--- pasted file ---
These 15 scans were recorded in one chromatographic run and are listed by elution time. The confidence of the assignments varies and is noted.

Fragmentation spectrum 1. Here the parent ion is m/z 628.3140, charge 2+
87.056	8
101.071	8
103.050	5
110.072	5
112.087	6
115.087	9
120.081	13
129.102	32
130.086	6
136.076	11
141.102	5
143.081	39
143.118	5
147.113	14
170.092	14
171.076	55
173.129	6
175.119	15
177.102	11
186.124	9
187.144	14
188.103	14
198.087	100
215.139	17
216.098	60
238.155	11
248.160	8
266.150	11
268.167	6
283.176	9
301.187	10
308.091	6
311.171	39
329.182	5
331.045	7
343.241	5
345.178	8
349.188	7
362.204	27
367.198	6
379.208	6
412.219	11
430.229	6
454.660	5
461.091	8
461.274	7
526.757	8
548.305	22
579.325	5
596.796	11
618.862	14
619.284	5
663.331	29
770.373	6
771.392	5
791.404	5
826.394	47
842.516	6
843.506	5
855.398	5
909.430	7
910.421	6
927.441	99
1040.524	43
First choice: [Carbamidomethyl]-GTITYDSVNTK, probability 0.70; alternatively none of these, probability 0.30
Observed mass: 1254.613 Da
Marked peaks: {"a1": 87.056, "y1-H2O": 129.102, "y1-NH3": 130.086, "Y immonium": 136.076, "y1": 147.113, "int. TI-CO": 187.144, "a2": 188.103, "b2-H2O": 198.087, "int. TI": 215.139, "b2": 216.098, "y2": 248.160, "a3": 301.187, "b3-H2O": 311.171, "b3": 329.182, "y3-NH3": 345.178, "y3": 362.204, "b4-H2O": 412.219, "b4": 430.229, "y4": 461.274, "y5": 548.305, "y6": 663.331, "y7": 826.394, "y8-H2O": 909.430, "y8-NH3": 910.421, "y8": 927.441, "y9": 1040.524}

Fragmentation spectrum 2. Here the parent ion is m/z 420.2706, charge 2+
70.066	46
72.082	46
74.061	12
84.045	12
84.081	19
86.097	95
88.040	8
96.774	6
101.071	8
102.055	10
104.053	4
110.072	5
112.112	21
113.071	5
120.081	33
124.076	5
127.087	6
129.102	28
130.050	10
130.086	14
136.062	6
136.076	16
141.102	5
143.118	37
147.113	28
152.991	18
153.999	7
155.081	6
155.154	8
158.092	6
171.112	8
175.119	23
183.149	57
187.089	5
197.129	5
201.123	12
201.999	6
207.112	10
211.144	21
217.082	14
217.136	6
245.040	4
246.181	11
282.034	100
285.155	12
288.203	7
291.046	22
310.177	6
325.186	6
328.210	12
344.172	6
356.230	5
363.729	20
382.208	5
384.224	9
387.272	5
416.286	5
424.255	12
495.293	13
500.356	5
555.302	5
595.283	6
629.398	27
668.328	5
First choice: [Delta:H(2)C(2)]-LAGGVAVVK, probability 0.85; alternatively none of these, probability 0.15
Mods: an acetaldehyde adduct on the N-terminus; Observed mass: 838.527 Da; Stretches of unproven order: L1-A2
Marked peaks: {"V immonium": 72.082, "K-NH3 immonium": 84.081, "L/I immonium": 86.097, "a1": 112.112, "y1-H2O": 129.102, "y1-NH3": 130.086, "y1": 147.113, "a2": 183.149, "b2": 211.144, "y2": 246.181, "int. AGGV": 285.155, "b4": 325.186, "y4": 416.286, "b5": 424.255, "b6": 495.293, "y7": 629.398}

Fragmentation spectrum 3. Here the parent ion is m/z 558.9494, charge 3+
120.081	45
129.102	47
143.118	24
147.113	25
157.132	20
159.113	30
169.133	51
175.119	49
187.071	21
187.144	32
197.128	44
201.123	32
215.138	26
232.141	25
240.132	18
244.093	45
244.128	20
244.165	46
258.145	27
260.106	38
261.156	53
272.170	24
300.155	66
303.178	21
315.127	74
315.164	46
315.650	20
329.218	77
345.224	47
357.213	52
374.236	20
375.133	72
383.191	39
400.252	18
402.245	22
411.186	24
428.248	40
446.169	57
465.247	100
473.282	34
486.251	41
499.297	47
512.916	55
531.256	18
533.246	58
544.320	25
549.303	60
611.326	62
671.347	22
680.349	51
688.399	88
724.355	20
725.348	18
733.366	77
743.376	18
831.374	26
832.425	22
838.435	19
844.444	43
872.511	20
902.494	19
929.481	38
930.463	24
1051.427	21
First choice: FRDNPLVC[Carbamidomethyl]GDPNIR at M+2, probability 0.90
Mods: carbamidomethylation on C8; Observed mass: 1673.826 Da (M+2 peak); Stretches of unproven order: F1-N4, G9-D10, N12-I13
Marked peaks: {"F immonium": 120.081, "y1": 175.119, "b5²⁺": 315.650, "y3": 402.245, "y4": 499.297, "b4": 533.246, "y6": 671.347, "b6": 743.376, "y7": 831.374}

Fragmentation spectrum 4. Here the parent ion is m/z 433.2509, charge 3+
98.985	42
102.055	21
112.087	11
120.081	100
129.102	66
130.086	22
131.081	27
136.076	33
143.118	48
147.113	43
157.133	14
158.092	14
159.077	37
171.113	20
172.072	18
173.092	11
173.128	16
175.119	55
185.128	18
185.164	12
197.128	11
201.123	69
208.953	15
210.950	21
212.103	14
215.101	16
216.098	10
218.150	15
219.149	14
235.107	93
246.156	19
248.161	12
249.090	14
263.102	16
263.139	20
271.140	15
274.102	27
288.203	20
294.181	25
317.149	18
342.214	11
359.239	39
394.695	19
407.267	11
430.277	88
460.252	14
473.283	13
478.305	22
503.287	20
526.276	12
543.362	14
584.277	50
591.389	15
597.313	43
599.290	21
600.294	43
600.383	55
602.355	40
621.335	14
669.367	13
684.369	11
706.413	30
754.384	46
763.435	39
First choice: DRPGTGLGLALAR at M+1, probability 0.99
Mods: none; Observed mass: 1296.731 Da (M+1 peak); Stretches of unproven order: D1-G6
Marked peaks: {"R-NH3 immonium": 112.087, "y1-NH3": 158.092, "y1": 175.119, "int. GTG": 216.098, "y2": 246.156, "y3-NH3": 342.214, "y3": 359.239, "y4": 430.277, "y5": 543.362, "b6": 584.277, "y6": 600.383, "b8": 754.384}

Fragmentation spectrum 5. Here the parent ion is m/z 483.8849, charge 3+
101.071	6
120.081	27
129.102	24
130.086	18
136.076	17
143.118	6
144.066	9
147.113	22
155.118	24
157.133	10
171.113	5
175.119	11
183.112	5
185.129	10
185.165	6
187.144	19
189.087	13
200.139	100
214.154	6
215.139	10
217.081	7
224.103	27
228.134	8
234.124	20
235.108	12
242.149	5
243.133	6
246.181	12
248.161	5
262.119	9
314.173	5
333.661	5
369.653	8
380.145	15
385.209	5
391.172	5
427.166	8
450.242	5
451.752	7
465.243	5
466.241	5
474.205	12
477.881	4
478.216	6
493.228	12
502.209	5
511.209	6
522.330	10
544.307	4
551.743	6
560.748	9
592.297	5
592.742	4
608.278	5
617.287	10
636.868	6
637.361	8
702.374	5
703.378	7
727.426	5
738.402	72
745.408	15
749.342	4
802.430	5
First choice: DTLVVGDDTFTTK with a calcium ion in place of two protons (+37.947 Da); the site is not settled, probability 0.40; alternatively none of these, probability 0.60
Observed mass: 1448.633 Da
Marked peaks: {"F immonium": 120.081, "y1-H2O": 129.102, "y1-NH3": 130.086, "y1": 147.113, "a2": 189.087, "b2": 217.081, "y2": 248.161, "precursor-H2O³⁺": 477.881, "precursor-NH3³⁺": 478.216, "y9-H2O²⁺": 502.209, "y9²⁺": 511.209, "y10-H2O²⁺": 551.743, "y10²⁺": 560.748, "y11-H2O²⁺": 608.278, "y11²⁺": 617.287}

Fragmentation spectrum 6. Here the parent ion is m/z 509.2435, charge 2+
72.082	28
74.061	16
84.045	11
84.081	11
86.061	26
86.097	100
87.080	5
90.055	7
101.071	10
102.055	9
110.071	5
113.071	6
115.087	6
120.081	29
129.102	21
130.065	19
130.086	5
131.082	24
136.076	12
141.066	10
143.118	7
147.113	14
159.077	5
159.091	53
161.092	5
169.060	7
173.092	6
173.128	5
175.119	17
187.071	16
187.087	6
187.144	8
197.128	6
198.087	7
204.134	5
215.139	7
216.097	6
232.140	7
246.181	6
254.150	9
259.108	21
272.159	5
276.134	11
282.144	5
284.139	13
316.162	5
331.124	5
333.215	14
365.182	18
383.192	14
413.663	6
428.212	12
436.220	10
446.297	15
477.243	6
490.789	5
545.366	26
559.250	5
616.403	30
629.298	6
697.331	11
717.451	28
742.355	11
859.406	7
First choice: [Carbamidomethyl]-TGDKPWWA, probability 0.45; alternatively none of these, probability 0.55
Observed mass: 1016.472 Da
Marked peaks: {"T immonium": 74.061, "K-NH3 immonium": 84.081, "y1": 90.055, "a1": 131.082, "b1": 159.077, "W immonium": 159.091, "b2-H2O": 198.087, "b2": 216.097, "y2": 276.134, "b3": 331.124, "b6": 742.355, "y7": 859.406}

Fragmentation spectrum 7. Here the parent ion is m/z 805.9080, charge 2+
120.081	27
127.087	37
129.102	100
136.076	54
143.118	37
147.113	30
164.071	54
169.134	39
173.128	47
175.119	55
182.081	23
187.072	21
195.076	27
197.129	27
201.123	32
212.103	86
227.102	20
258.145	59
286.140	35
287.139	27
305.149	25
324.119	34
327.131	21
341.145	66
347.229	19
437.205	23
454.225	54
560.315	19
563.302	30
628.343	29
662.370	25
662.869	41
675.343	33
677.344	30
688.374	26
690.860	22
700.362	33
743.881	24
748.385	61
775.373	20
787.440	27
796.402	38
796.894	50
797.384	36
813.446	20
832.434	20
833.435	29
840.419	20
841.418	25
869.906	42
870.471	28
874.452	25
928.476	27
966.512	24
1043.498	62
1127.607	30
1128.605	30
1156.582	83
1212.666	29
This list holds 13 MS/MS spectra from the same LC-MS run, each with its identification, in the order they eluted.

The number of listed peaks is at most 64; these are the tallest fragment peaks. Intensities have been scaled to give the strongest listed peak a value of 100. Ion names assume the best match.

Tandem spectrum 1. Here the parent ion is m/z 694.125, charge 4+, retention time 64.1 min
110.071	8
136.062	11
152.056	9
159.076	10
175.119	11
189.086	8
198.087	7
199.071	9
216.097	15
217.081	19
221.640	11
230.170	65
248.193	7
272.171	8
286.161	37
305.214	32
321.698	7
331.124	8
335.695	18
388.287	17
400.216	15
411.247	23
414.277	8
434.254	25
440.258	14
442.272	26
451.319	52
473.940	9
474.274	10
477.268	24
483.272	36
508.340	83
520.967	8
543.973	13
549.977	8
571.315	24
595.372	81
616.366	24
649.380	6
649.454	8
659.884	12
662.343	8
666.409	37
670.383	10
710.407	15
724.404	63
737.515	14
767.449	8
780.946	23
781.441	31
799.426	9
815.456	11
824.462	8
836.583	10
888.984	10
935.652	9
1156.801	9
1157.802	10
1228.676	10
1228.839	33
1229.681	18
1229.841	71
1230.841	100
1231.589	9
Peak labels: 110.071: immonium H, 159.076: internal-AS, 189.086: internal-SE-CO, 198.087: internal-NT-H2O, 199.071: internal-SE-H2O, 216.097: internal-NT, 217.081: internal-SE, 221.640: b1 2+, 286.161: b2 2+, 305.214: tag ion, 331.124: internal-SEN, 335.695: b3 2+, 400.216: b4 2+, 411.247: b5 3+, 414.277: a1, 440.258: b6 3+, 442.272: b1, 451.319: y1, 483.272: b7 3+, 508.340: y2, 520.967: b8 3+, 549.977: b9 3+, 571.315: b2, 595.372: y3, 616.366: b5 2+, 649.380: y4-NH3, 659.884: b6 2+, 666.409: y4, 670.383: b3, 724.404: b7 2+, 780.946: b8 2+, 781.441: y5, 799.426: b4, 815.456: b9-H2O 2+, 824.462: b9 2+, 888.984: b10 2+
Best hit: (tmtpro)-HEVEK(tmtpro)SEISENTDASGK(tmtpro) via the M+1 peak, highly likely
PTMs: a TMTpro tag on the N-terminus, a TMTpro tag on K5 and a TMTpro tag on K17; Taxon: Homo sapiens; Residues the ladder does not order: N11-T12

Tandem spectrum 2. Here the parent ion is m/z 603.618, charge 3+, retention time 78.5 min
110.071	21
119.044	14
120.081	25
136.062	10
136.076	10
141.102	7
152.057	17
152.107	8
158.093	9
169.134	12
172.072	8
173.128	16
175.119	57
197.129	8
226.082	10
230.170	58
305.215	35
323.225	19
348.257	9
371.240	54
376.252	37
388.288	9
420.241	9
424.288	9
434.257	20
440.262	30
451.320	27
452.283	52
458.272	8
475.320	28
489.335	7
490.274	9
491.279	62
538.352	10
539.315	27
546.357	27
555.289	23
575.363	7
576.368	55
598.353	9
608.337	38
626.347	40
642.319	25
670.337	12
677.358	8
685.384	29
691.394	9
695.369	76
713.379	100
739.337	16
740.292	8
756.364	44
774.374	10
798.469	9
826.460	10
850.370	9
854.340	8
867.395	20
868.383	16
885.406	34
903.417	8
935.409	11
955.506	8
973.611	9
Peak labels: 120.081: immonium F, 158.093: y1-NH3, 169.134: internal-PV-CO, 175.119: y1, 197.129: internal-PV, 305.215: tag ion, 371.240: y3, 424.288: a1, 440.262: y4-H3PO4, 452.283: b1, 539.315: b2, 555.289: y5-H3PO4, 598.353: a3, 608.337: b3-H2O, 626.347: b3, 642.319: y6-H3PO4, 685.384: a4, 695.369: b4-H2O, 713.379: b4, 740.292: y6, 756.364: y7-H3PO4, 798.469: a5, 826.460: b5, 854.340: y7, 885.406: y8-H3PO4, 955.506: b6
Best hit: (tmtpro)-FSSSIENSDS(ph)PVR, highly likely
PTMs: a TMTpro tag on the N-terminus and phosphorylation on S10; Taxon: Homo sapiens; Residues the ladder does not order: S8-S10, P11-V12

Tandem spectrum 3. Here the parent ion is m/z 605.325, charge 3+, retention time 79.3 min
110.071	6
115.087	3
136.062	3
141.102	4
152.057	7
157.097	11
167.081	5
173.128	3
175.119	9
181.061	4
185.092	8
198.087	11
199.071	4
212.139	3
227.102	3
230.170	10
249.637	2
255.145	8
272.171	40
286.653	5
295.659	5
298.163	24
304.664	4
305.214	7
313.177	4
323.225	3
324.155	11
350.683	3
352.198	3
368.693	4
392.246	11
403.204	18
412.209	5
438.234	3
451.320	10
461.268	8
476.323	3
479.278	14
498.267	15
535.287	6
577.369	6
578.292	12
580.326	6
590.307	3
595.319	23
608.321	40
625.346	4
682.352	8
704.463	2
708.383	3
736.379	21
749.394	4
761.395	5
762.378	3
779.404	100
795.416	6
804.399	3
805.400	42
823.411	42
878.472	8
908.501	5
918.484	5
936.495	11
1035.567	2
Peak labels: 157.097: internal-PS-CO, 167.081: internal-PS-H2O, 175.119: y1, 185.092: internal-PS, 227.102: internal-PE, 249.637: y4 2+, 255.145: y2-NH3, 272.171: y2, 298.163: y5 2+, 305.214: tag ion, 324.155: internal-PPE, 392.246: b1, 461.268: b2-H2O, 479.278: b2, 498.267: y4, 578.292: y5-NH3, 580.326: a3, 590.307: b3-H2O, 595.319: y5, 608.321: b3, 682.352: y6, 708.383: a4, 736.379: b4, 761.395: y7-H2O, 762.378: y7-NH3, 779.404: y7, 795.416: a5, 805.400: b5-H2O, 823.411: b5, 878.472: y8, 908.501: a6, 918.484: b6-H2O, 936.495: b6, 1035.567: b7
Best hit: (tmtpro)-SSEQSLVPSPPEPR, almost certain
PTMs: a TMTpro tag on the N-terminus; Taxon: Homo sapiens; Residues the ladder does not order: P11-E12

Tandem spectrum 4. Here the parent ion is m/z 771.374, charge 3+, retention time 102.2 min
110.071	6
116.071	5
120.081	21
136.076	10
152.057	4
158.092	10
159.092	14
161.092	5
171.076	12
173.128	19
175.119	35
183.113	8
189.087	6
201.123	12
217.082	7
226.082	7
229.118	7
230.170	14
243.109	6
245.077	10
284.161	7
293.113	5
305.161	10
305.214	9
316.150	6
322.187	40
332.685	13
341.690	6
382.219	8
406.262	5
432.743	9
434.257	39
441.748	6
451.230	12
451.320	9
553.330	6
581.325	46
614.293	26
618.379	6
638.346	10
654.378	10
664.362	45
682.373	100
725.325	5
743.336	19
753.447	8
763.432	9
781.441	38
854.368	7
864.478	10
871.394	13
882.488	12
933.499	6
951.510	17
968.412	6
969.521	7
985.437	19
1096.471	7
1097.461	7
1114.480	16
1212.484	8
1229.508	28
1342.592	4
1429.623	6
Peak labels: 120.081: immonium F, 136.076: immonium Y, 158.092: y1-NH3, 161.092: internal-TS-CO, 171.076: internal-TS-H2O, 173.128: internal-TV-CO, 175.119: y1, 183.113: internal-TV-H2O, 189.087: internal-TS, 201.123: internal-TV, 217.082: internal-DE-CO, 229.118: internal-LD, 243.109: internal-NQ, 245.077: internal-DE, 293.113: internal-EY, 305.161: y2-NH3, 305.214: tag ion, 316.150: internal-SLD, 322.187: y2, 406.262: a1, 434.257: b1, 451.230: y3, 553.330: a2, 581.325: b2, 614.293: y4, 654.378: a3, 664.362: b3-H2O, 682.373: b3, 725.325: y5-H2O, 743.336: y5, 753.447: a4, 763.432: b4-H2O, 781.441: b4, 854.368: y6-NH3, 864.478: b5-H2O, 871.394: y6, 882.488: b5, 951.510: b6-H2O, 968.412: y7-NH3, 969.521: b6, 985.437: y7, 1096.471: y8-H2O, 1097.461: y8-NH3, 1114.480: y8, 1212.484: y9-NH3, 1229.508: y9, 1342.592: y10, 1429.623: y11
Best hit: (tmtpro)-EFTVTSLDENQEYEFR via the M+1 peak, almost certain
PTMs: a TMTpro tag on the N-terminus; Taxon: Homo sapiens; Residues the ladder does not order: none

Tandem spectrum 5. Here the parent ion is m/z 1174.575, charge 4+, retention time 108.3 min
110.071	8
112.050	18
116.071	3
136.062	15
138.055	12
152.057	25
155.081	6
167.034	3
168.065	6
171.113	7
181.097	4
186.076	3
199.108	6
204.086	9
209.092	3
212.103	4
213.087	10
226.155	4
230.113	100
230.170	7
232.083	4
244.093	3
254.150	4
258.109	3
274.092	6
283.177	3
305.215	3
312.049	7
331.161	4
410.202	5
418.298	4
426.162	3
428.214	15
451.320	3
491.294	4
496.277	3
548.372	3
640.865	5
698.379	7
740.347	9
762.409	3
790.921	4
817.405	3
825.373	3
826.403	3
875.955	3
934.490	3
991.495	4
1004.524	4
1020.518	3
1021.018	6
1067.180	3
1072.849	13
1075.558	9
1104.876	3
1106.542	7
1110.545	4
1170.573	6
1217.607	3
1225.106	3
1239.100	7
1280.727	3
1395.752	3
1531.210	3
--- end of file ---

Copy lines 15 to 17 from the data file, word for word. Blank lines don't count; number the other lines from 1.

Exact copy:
143.118	5
147.113	14
170.092	14